NEW YORK, June 24 (Xinhua) -- Learning Wuqinxi which imitates the moves of bear, tiger, monkey, deer and birds to promote health, listening to lectures on "harmony of the universe" from the world's top-grade Qigong masters, and sharing experiences and lessons of your daily exercise and training ...
Doing all these things is a dream come true for American fans, practitioners and tutors of Qigong, a traditional Chinese exercise that aims at exploiting human body's inner energy to achieve both physical and mental harmony. More amazingly, they don't even have to go to China for this, as it is just happening right here in Long Island, New York.
With the 2018 Eastern U.S. Health Qigong Tutors Training Camp launched this weekend, some 100 participants have traveled all the way from New York, New Jersey, Connecticut and even California to attend.
On this bright and sunny Sunday afternoon, they gathered on the lawn of the picturesque Oheka Castle Hotel & Estate in eastern Long Island to learn some new movements from Qigong Master Wang Xiaojun, who is also a professor and postgraduate tutor with the Beijing Sport University.
"It's tremendous to learn the six new movements today from Master Wang, which are bringing your body to stretch in different directions that you haven't done before," said Marc Santiago, a retired school teacher from New York City, during a short break.
Santiago, who has been learning and practicing Taichi (the Chinese shadowboxing) and Qigong at a Long Island facility for about four years, told Xinhua that he was "very happy" as such training helped improve his health, balance and strength, which means "my kids don' t have to worry about taking care of me when I get old."
He was echoed by Olivia Rosenkrantz, a tap dancer living in Manhattan who has been studying Qigong and Taichi for about three years. "It's helping me a lot with my body, with tension, and also with my mind," she noted.
"Today we studied here something that I will definitely keep practicing," said the dancer, adding that she would also share the new skills with her boyfriend, who is also practicing every day with her.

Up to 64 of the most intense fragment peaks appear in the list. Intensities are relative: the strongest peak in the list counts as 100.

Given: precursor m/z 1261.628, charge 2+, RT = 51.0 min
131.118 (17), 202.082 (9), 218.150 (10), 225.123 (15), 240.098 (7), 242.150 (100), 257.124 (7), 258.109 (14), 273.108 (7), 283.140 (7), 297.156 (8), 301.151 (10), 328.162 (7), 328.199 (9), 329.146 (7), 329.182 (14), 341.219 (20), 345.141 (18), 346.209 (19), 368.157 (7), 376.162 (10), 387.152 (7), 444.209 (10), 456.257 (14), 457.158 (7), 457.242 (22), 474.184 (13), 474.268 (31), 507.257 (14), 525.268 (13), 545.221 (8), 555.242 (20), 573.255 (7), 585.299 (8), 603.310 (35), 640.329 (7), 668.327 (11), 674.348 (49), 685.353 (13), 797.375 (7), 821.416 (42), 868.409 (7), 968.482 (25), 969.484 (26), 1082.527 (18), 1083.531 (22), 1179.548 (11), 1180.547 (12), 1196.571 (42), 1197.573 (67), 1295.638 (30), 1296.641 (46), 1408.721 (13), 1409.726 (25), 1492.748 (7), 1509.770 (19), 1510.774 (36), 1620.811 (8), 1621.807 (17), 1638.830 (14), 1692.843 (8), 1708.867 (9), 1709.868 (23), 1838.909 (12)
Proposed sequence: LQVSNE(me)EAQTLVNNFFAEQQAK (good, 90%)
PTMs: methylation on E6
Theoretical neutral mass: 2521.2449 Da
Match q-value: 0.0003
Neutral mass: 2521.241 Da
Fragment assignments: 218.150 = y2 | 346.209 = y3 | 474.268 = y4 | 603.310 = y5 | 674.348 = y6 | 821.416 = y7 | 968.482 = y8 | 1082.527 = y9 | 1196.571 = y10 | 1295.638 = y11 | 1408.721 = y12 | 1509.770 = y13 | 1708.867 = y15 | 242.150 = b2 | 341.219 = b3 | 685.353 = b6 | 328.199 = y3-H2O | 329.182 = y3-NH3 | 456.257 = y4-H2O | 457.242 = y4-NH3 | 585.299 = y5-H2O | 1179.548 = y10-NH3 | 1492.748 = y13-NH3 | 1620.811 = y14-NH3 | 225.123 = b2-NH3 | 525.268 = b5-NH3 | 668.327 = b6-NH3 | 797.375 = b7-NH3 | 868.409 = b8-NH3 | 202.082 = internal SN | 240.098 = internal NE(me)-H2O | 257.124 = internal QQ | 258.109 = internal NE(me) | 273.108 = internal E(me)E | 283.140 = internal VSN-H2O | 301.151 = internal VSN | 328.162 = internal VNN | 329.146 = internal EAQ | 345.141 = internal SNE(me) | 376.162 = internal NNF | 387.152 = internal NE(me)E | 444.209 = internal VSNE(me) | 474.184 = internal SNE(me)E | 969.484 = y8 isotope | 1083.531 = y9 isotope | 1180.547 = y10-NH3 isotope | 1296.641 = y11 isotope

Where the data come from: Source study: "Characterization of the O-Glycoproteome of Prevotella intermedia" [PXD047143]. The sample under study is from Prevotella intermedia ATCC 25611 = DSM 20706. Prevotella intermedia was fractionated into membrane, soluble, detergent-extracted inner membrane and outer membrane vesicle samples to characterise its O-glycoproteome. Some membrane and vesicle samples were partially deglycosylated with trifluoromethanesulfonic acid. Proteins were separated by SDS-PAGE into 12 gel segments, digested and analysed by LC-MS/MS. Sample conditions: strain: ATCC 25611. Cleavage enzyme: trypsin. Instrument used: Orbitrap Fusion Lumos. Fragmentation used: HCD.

For Sherley Chock, a practitioner and tutor from the Connecticut-based Aiping Taichi Center, the training camp is a boon not only for herself, but also for her 70-plus American students. In her career, Chock only got the chance to visit China once in 2006 on a brief exchange and training program.
"I' m so fortunate to be here to learn from the masters the new skills of Health Qigong," said the young American-born Chinese who first studied in the Taichi Center and later became its owner. "I'm very excited to bring it back to school because more and more students, after learning about the health benefits of Taichi and Qigong, want to try it."
Co-hosted by the TaiChi Qigong Association of America and the Chinese Health Qigong Association, the three-day Training Camp is now an annual event and already the third in a row. This year the Chinese Health Qigong Association sent in a delegation of four, including three Qigong masters.
"Health Qigong is easy to learn and fun to practice, so it gets popular in many parts of the world," said Professor Wang of the Beijing Sport University. "This is my fourth trip to New York in recent years, and every time I was impressed by the great improvements of the American practitioners and tutors, not only in their skills but also in their understanding of the Chinese culture and philosophy."
Similar to Yoga of India, Qigong has a long history that extends back several thousand years. And it is believed to have embodied the ancient Chinese wisdom of "harmony between nature and man" as well as "unison of body and mind."
According to Wang Jianjun, head of the delegation of the Chinese Health Qigong Association, there are approximately 6.5 million Qigong practitioners in the world today, including some 2.5 million outside of the Chinese mainland.
There are currently some 50,000 Qigong and Taichi lovers and practitioners in more than 20 states across America, estimated Lynn Xu, a veteran tutor with the Sitan Taichi & Martial Arts center of New York.
The exercise is still gaining popularity among people of all ages and all ethnic groups, as indicated by the rapid growth of the number of students enrolled with the Sitan center - from a mere 6 in 2007 to over 200 today.
"It's so beneficial for your mind and your physical health, that it's definitely something you want to share with your friends and others," said Rosenkrantz, the dancer.
Santiago, the retired teacher, added: "You can't tell people that it's wonderful, you have to show them that it's wonderful by who you are."
"People become interested when they see me and say, 'hey, look at this guy, he is stronger, he looks younger.' Their experience of me helps them get involved more," he elaborated.